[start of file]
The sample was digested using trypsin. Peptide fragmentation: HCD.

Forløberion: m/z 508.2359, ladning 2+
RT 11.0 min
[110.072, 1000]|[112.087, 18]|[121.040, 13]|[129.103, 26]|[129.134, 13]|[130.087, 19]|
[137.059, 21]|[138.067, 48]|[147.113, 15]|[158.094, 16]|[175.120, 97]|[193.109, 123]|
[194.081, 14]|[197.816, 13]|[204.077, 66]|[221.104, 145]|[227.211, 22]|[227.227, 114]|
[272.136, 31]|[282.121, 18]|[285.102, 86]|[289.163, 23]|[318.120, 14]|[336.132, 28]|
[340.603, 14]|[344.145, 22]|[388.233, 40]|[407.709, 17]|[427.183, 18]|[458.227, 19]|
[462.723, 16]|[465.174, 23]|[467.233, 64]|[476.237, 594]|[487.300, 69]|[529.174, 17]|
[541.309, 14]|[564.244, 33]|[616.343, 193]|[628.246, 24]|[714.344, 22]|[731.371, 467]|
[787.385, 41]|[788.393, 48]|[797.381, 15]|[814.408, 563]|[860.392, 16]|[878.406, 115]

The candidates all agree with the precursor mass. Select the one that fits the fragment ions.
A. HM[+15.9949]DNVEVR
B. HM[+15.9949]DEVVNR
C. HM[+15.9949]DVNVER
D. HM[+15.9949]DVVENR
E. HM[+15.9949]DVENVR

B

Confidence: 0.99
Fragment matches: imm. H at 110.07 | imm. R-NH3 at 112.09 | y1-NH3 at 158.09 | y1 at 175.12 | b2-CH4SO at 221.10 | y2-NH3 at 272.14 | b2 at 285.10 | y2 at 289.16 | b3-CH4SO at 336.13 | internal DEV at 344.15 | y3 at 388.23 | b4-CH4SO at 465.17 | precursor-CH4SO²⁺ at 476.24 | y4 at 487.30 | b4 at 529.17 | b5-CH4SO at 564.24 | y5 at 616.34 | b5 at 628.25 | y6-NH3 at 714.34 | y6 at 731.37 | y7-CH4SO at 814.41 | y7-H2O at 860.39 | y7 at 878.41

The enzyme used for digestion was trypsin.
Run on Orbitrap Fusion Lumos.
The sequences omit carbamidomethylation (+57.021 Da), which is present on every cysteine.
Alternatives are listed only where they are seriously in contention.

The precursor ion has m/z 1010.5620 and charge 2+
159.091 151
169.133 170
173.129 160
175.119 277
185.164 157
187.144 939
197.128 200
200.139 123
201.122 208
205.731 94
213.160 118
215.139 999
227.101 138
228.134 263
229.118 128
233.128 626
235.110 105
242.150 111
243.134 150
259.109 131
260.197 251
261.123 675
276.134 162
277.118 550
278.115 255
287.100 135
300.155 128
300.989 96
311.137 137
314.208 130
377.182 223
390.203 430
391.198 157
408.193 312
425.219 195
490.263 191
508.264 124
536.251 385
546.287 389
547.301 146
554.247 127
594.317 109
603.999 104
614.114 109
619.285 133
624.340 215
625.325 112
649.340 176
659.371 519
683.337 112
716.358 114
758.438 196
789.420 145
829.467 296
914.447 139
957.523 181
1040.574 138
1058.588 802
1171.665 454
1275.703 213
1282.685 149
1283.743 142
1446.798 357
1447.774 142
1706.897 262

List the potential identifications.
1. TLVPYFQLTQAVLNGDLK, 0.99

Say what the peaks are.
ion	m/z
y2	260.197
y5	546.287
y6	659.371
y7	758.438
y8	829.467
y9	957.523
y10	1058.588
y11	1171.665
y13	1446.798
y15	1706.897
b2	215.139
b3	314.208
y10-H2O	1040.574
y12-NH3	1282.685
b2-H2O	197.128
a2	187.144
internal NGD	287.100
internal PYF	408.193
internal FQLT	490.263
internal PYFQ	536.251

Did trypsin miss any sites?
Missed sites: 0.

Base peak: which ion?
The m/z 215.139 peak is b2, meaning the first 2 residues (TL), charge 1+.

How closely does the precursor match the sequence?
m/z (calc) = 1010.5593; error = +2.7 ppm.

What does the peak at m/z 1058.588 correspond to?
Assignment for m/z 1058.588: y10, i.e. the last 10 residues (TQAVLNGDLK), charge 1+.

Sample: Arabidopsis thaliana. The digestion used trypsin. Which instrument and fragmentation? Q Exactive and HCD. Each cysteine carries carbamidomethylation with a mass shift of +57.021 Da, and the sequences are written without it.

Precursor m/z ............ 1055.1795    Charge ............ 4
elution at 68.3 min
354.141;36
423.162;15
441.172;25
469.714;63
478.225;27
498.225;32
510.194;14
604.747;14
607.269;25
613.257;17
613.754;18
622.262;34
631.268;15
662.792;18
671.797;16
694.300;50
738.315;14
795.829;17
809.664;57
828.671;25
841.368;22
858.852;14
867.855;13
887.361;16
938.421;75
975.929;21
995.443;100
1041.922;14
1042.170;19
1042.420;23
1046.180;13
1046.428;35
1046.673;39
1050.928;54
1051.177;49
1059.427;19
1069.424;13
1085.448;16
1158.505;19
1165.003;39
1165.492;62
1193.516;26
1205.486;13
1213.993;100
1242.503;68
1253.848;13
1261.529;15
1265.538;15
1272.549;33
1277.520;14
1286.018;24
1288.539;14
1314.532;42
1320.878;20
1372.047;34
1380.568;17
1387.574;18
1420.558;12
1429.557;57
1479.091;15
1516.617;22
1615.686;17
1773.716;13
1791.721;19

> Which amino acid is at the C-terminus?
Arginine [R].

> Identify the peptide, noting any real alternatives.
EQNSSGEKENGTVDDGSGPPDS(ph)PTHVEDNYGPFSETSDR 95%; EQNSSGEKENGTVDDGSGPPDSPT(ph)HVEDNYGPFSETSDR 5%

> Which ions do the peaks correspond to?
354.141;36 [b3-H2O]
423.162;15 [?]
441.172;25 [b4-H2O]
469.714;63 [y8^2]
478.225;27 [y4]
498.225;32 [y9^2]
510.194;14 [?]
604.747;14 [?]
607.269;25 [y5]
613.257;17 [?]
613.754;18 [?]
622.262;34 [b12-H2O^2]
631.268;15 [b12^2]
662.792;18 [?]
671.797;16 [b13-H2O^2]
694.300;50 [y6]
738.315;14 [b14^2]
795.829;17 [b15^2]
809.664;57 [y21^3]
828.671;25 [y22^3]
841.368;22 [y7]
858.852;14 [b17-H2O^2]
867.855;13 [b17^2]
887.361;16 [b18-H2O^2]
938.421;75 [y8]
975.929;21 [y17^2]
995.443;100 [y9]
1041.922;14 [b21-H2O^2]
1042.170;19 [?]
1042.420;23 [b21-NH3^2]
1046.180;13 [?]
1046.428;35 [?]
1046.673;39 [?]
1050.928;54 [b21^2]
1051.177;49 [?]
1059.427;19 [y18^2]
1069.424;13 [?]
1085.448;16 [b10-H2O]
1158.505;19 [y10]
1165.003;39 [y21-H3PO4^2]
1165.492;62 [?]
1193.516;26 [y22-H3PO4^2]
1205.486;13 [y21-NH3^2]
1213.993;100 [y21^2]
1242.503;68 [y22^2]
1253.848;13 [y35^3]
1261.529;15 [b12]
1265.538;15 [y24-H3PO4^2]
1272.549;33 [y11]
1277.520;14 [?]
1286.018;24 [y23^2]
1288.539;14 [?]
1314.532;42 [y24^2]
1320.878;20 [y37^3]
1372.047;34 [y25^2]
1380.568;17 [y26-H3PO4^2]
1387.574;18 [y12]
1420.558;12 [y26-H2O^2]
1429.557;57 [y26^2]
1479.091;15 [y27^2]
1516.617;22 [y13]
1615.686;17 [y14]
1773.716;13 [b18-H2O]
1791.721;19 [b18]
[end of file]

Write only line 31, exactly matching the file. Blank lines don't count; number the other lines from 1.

187.144 939